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NLRB rulings have far-reaching impact on employers and policies

by Tony Puckett

In December 2014, the National Labor Relations Board (NLRB) delivered two major edicts that affect all employers. The first speeds up the union election process so employers will have less time to respond to a petition. The second allows employees to use employers’ e-mail systems for union organizing and other protected concerted activity, such as complaining about working conditions. 

How broad is new rule?
The NLRB has changed the rules on employee use of the employer’s e-mail systems for labor organizing. The NLRB’s new rule states employee use of e-mail for union-related communications on nonworking time must “presumptively” be permitted by employers that allow employees access to their e-mail systems. In the case, the Board reversed its prior precedent, explaining that it had focused too much on employer property rights and too little on the importance of e-mail as a means of workplace communication.

The NLRB characterized its new rule as “carefully limited.” First, the Board stated, the new rule applies only to employees who already have been granted access to the employer’s e-mail system in the course of their work. The rule doesn’t require an employer to provide e-mail access to employees. Second, the employer may justify a total ban on nonwork use of e-mail, including union-related use on nonworking time, “by demonstrating that special circumstances make the ban necessary to maintain production or discipline.” The Board added, however, that a total ban on e-mail use “will be the rare case.”

Third, even without justification for a total ban, an employer may apply uniform and consistently enforced controls over its e-mail system to the extent necessary to maintain production and discipline. The NLRB didn’t provide any examples of the production or discipline interests that would support limited restriction on employee union-related e-mail use. The Board stated only that “an employer contending that special circumstances justify a particular restriction must demonstrate the connection between the interest it asserts and the restriction.”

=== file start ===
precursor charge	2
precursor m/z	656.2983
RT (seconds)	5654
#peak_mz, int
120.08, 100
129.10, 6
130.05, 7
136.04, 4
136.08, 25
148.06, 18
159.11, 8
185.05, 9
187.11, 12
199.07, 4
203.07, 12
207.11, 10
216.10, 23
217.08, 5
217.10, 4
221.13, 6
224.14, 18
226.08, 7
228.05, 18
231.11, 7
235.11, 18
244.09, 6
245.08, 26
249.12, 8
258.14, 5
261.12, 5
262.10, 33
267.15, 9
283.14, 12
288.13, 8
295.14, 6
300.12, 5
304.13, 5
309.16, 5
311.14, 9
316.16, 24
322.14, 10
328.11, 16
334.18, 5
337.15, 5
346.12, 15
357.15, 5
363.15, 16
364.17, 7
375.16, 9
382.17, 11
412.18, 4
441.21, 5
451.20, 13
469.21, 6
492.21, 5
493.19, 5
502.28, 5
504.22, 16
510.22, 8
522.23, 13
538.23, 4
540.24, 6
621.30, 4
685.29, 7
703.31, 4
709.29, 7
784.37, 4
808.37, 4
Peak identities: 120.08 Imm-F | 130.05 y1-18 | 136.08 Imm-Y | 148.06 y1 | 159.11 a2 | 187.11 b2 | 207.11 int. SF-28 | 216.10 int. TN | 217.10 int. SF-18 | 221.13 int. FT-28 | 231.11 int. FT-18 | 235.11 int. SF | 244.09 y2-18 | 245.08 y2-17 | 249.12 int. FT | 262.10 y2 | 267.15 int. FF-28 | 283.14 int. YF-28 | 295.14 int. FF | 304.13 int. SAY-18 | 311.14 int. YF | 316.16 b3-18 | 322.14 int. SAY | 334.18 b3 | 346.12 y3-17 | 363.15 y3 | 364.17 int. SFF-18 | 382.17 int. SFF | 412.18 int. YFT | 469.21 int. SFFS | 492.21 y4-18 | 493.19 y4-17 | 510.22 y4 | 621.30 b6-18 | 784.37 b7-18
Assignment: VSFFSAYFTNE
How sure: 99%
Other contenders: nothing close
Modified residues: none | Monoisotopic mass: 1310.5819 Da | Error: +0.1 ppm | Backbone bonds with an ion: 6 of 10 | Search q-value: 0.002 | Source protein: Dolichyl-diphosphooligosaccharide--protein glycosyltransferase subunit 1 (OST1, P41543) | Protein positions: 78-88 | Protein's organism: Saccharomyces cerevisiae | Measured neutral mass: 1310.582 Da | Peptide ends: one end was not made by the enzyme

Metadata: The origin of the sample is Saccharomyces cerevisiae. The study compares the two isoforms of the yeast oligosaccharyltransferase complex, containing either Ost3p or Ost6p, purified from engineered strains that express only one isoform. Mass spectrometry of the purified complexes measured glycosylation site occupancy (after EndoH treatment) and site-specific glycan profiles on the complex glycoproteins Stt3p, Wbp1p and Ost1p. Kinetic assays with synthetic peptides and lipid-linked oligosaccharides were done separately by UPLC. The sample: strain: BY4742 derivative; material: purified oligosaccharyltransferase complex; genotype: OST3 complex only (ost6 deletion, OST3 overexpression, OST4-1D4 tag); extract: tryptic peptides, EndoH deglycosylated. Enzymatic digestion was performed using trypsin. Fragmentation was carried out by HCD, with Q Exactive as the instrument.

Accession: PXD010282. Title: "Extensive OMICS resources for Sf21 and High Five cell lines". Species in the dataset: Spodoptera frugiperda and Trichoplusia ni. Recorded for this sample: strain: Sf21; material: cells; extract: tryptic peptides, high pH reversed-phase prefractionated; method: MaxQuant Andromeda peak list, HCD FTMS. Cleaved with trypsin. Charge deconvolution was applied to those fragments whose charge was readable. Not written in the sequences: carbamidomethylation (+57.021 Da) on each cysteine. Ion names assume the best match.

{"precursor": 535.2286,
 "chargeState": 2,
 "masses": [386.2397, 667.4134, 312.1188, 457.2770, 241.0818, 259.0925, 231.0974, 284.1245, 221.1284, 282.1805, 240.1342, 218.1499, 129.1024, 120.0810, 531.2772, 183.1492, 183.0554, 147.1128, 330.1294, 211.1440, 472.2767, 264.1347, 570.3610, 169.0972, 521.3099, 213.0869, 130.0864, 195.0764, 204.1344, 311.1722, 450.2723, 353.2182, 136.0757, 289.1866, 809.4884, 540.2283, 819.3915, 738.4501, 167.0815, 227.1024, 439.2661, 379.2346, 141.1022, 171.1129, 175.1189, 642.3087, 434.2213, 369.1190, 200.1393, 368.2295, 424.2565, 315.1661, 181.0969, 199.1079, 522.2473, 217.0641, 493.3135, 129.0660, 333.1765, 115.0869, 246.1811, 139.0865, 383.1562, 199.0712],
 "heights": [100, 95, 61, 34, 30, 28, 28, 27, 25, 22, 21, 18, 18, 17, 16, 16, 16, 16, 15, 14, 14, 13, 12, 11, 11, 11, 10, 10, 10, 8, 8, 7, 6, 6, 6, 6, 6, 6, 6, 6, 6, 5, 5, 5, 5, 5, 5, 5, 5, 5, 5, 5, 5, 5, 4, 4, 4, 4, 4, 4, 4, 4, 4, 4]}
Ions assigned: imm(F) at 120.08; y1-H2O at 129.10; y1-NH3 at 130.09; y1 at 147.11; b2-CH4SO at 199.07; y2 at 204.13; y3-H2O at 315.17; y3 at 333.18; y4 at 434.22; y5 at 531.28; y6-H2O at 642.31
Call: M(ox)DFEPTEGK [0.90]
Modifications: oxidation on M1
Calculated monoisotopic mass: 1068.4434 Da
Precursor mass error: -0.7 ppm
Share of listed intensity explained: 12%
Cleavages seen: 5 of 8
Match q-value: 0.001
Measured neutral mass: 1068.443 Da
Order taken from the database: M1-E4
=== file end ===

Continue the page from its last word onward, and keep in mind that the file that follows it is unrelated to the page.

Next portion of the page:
The NLRB added that employers may continue to monitor their e-mail systems for legitimate management reasons, such as ensuring productivity or preventing activities that could create liability for the employer (e.g., workplace harassment). Purple Communications, Inc., 361 NLRB No. 126 (2014).

What this rule means for all employers
For all employers—regardless of whether your workplace is unionized or not—it is important to understand the scope of this new rule. The NLRB stated the rule means employees have a right to use their work e-mail to engage in “statutorily protected discussions about their terms and conditions of employment while on nonworking time.” That appears to mean the new rule will allow employees to send each other e-mails during break time, meal periods, or after work about any issues or complaints they mutually have with their wages, benefits, work schedules, and any other conditions of employment. The Board added that this e-mail right includes “an initial organizational campaign” for a union.

Important next steps for employers
Effective immediately, you should review your policies on e-mail and computer use for compliance with the NLRB’s new rule. While tests of the rule’s limits are certain to follow, those who don’t comply face possible challenges to their workplace policies, including claims of unfair labor practices, by nonunionized employees and unions alike. You also should be on guard of the possibility that this ruling opens the door to additional efforts by the Board to increase union access and make it easier to unionize nonunion employers.